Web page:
People seeking counselling come from a wide variety of backgrounds and walks of life and counsellors offering support are just as varied. They are of all ages and social groups, some working or training as counsellors and therapists in other situations, whilst others volunteer because they have an interest in bereavement work or perhaps have experienced losses in their own lives.
All counsellors are carefully selected and undergo in-depth training in bereavement work and its surrounding issues before they begin working with clients. They receive clinical supervision and the service adheres to the Ethical Framework of the British Association of Counselling and Psychotherapy (BACP).
How does counselling work?
Everyone has a unique experience after someone they were close to has died and each person has to find their own individual way through their feelings. Alongside sadness and pain, they may also experience guilt, anger, resentment, confusion about changes in surviving relationships, a reassessment of the past or uncertainty about the future.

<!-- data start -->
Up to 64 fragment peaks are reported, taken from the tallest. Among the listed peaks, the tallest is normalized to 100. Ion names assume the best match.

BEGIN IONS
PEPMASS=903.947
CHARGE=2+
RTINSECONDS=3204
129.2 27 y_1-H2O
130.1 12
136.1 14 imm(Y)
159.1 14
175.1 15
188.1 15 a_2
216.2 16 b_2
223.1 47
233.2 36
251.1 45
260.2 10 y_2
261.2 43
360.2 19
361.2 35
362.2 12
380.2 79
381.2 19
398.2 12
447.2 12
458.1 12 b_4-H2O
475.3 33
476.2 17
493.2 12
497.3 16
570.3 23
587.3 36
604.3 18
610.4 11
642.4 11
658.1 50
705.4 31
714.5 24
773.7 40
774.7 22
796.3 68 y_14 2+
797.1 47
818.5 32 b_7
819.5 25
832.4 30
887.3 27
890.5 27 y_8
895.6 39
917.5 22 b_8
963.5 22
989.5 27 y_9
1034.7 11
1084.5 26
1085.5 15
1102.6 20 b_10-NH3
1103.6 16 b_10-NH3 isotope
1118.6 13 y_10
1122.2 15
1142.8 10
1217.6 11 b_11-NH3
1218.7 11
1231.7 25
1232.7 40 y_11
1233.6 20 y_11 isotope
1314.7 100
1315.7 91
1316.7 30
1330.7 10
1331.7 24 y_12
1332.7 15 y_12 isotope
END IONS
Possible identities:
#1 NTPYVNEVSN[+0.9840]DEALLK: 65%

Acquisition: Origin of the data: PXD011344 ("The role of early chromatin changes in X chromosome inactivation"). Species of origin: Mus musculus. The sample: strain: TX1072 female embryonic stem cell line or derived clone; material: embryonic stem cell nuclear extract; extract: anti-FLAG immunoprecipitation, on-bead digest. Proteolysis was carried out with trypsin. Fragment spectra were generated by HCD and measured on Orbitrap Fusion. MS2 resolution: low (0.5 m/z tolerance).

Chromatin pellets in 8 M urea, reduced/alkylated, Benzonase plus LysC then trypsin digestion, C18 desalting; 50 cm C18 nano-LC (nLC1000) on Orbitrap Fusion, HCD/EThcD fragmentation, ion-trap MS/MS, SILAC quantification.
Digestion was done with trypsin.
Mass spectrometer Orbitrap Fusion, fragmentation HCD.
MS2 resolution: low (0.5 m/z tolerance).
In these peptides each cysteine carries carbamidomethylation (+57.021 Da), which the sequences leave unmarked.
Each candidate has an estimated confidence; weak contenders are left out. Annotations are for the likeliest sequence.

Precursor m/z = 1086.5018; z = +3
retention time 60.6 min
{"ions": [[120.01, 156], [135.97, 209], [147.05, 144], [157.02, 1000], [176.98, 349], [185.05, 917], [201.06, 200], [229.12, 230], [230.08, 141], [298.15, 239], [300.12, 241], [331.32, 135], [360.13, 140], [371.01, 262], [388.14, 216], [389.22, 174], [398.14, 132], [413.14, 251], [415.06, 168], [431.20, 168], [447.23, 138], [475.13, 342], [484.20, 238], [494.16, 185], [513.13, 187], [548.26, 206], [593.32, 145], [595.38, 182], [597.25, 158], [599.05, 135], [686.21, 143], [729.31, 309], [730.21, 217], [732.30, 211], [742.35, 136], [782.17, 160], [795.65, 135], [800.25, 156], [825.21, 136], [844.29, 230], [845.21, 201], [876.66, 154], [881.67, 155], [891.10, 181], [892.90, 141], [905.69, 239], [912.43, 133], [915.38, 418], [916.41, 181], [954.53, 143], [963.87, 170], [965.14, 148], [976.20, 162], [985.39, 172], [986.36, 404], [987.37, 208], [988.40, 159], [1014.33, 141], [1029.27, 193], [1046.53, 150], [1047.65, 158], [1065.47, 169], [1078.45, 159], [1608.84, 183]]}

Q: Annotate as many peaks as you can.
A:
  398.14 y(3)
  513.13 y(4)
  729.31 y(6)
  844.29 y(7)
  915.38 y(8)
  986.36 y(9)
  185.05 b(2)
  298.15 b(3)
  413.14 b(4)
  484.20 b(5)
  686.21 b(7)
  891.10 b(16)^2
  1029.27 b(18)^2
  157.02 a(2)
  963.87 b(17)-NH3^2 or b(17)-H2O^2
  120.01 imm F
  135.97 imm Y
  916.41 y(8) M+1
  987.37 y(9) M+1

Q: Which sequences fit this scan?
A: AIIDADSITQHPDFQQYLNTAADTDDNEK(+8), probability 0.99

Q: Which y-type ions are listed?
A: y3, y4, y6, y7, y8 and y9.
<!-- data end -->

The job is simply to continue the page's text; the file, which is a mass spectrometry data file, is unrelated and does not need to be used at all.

People use couselling support for many different reasons. Some may have friends and family but feel reluctant to burden them with their grief or wish to protect those who are also grieving from further pain. Sometimes people surrounding the bereaved person fail to understand what they’re going through or do not want to hear. Perhaps the bereaved person is far from family and friends who may be living in different parts of the country or even across the World. Others may be coping with demanding work or family commitments and find there is little time to grieve or that they have to put on a ‘brave face’ for much of the time, despite complex feelings which may be affecting their day to day life.
Counsellors are not necessarily able to provide answers to all the questions you may have at a time like this. However, they offer the opportunity to meet each week, to talk about all the different thoughts, feelings and confusion following bereavement. Although the relationship is not primarily about ‘befriending’, spending time with someone who is committed to listening to and supporting you may greatly help your sense of wellbeing and create a space in which you can begin to find your own answers. This support is a little like having someone walk some of the way alongside a person who is travelling their path of grief.
We are very aware of the utmost importance of confidentiality for everyone making use of the service. We make a commitment to each client that nothing said during a counselling meeting will be repeated outside the service. Exceptions will only be made in the most life-threatening situations and if at all possible this will always be discussed with the client first.